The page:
Some Floridians receiving unemployment benefits are reporting a gap in benefits after switching unemployment programs.
With the lowest weeks of benefits offered in the country, Floridians rely on federal programs after exhausting their 12 weeks of state benefits.
After 12 weeks of state benefits, claimants can transfer over to federal Pandemic Emergency Unemployment Compensation for 13 weeks, then to federal Pandemic Unemployment Assistance for 39 weeks.
Around this time, many claimants who lost their jobs in March are transitioning from PEUC to PUA. It is between those two programs that many claimants are reporting waiting about three weeks until they see their benefits dispersed again.
“Once they exhaust their claim, they can expect not to see a dime for almost a month,” said unemployment expert Vanessa Brito. “So how are they going to survive?”
Brito started noticing the problem as thousands inundated her with messages on social media.
“It’s extremely frustrating and people wonder, ‘Is this going to take another three months to fix?” Brito said.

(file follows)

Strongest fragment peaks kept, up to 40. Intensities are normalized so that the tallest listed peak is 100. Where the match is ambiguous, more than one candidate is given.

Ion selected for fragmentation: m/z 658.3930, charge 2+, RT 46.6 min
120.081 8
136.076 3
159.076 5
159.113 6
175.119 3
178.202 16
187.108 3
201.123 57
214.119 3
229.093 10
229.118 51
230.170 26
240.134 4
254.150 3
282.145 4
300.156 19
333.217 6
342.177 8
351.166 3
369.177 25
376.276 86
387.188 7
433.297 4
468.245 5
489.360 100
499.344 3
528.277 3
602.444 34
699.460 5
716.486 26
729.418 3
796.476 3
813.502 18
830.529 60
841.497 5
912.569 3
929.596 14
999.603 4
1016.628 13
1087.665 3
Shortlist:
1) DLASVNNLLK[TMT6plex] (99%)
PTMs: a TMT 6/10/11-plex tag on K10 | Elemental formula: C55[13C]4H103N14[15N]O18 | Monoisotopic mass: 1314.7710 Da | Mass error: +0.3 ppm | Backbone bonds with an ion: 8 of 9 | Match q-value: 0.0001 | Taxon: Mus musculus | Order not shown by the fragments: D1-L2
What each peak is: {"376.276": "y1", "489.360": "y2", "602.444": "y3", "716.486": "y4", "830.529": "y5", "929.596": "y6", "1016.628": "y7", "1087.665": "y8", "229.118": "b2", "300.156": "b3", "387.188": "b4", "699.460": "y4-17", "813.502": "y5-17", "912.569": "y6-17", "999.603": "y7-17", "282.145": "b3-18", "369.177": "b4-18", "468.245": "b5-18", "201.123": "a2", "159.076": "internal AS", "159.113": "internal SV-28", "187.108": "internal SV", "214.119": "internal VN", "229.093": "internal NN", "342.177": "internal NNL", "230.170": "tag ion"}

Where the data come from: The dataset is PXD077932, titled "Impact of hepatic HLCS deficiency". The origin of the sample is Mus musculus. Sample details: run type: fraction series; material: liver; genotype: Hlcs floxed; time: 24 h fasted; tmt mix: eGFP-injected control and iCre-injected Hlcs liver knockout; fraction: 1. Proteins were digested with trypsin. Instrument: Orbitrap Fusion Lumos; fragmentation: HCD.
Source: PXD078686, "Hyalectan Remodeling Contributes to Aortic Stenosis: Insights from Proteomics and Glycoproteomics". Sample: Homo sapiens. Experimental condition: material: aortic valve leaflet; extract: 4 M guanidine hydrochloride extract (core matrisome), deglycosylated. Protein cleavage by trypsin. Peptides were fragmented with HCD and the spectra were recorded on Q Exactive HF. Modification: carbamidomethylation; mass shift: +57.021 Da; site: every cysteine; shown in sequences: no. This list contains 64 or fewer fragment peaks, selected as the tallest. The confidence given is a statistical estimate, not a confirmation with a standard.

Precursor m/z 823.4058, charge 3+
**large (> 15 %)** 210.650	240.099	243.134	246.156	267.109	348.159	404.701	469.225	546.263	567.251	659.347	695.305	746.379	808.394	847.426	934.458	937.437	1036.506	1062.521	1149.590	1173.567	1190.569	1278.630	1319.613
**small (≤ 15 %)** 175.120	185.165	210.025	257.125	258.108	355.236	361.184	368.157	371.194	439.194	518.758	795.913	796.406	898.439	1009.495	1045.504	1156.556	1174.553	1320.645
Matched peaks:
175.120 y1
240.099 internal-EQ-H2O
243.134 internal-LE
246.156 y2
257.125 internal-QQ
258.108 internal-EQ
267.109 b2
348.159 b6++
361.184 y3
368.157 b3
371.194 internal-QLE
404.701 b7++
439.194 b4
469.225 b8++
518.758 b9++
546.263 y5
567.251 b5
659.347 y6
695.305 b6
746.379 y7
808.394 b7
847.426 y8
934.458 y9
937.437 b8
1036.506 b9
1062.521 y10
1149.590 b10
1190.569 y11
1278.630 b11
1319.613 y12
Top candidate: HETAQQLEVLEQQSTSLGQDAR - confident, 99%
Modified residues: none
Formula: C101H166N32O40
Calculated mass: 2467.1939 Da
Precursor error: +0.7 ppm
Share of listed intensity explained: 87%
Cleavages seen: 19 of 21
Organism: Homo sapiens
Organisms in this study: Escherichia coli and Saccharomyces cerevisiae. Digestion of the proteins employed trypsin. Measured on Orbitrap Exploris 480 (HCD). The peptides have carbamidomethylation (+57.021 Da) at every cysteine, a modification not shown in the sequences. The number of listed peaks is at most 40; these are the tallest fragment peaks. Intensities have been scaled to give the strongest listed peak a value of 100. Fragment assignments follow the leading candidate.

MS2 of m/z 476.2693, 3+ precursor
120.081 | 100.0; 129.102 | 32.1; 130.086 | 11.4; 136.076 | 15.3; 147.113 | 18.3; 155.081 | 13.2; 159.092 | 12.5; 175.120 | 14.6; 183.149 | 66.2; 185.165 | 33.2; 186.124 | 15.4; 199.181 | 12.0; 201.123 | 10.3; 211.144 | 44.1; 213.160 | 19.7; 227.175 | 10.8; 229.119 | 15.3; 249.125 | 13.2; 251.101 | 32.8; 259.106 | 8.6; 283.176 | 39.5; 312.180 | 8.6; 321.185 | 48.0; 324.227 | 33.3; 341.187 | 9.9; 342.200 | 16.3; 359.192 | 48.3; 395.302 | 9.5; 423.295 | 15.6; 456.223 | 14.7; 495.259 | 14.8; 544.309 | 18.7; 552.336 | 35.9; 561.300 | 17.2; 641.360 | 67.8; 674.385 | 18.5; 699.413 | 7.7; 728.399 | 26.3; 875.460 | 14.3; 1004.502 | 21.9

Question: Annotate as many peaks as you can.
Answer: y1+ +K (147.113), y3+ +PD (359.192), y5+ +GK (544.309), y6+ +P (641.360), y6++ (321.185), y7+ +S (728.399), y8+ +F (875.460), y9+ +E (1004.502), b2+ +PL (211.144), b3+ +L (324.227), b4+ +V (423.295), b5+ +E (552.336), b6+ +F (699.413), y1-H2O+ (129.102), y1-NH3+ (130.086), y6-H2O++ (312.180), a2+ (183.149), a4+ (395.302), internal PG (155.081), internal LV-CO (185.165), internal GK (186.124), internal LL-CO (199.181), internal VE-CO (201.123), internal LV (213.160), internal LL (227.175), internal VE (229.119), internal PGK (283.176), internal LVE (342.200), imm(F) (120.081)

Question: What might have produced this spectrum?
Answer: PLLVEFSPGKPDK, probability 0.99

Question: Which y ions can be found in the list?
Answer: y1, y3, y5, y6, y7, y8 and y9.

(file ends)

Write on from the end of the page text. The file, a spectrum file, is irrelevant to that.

Cassandra Kosobub made the program transition four weeks ago, and has yet to receive a payment.
CASSANDRA KOSOBUB: “I’ve waited and nobody has any answers,” Kosobub said, noting Department of Economic Opportunity call representatives give her different answers with every call.
Kosobub is one of many also complaining their accounts show their upcoming payments have decreased.
“We were receiving $275 per week, but now the new determination says $125 per week,” Kosobub said.
Brito said many claimants are also confused as a message shows up in their CONNECT portal saying their claim needs adjudication or they need to contact their employer.
Brito said if you receive those messages, it is nothing to worry about. It is standard for the start of the PUA program and no additional actions need to be taken usually.
“The amount of desperate messages that I receive everyday, it’s really sad,” Brito said.
Through these messages, Brito is finding a pattern based on how many weeks someone claims at a time.
“People who only claim one see a longer delay in receiving that first week of PUA.,” Brito said, noting that many do so since PEUC is an odd number of weeks, and they may claim based on how many weeks are left in that program. “Other than that, it’s completely random.”
FCN asked DEO how claimants can avoid this delay. The department never answered the question.
Brito and Kosobub’s best advice for those about to make the transition is prepare yourself, knowing you may not get your payments right away.
“It’s going to take a couple of weeks,” Brito said. “It’s nothing to be alarmed about. As far as my experience with the thousands of people I deal with, no one has been rejected for PUA that qualify.”